By the end of 1864—with Union General William Tecumseh Sherman having cut his way through Georgia, Union General Ulysses S. Grant having confined Confederate General Robert E. Lee to a defensive position in Virginia, and President Abraham Lincoln having won his bid for re-election—the Confederacy was desperate for any sign of encouragement. While the rhetoric from Confederate President Jefferson Davis and Vice President Alexander Stephens had remained buoyant, and despite newspaper headlines throughout the South continuing to cheer for the cause, the Confederacy was nowhere near the crest it had enjoyed in 1863. Having lost the chance to put the Union on the defensive that year, the rebels now found their western and southern borders closing in on them. If ever there was going to be a negotiated peace, the chances of it occurring were rapidly diminishing as 1865 dawned. Continue reading “Tightening the Cordon”
Although the Confederacy had awakened the North’s spirit by initiating hostilities at Fort Sumter, both sides could have still hoped for reconciliation. While some advocated for immediate peace, others wished for a full prosecution of war against the South, viewing its expanding secession as nothing short of treason. By the end of spring 1861, there was a decisive answer to the question of whether there would soon be peace. Continue reading “On to Richmond”
The Deep South’s animating of a Second American Revolution, by seceding from the Union and laying the foundation for an operational Confederate government, forced the North to either suppress the South’s uprising or craft a resolution. The likelihood of war would deter any widespread northern suppression, leaving the question: What compromise could the North propose that appeased the South and put both sections of the country on a path of coexistence? While variations of this question had been posed in the years leading up to 1860, at no prior point were states seceding from the Union en masse to form a rival government. Continue reading “The North’s Attempt at Salvation”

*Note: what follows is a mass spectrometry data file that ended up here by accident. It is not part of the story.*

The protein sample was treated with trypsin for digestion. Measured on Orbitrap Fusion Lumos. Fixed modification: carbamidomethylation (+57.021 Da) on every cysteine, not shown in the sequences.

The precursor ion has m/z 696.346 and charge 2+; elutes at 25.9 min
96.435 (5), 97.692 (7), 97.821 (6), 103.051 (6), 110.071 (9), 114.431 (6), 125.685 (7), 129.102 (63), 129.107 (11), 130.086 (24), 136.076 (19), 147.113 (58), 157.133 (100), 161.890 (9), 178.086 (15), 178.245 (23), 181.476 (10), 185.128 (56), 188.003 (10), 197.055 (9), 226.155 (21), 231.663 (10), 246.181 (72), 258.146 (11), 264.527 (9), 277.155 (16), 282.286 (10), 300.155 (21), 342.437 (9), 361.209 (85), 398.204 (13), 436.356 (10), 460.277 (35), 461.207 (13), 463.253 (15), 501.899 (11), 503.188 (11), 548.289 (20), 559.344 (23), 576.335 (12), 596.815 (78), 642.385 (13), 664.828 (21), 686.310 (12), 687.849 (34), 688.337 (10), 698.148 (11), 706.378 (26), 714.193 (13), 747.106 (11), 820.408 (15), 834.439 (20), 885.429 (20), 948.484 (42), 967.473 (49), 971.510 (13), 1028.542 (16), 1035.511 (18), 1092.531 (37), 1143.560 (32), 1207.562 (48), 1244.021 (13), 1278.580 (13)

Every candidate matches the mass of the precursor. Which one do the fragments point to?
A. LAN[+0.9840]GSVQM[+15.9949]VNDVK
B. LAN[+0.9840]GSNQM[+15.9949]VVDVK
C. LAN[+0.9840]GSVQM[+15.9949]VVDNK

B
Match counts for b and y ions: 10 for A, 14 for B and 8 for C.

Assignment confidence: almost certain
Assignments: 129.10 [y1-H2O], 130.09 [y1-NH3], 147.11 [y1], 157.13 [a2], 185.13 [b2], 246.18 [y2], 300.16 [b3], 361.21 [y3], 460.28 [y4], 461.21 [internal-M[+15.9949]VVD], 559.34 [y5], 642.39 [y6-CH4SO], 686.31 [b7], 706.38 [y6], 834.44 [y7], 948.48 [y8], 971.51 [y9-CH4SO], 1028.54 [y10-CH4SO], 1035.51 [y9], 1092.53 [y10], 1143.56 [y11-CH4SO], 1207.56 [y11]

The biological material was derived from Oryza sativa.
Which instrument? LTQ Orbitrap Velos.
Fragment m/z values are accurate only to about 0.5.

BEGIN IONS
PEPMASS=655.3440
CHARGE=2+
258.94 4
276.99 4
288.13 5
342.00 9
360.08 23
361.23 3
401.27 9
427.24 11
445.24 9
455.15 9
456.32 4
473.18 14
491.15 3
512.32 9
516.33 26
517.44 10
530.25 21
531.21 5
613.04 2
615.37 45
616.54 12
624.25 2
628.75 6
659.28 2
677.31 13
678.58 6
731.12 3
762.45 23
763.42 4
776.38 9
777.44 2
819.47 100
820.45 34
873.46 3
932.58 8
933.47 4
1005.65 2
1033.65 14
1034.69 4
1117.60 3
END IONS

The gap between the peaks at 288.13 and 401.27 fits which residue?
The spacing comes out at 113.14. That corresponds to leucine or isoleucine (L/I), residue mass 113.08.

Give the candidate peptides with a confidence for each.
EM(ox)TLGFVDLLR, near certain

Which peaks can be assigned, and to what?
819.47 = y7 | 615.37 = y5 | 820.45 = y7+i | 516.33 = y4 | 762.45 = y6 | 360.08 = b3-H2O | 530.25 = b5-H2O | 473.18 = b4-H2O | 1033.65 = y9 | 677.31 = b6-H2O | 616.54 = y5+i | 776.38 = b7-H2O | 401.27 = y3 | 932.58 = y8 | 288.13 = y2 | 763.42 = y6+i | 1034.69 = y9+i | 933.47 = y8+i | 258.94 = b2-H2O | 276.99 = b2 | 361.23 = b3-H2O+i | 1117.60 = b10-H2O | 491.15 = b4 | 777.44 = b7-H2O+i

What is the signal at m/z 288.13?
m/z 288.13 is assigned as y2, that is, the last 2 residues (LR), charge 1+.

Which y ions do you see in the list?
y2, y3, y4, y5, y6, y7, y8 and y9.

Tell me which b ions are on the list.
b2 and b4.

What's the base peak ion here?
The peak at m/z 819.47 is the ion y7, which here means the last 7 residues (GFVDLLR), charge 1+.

In the wake of the disconcerting result of the Election of 1860, the nature of southern secessionism suggested the imminent secession of at least some southern states from the Union. The timing and execution of states actually seceding from the Union was unclear, but the Deep South was prepared to act first. Continue reading “The Secession of the Deep South”
Abraham Lincoln’s victory in the Election of 1860 was disconcerting news for the South. It was the most recent event in a string of events that seemingly endangered the southern way of life and the future of the country. At a time when many northerners suspected southern threats of secession were but a bluff, there was evidence that the country had already split and the formalities were soon to follow. Continue reading “The Precursor to the Winter of Secession”
Every presidential election is consequential, but the Election of 1860 would play a significant role in whether the United States would remain one nation. The division of the North and South on the issue of slavery threatened to cause a secession of the South. The result of the election would determine whether that threat would materialize and cause a Second American Revolution. Continue reading “The Election of 1860”
By 1859, the northern and southern sections of America had developed different economic systems, cultural norms, and approaches to permitting slavery. Congress and the political parties had been able to overlook those differences for the sake of self-preservation and advancement of the collective agenda. As 1859 concluded and 1860 sprang, Americans understood that the status quo of compromise was not to continue much longer. Continue reading “The Obstinacy of the North and South”
After the passage of the Kansas-Nebraska Act, William Seward proclaimed to the Senate that “[w]e will engage in competition for the virgin soil of Kansas, and God give the victory to the side which is stronger in numbers as it is in right.” Congressional Globe, 33 Cong., 1 sess., appendix, 769. Rather than settling the issue of slavery in Kansas, the Act made Kansas the figurative and literal battleground for the issue of slavery.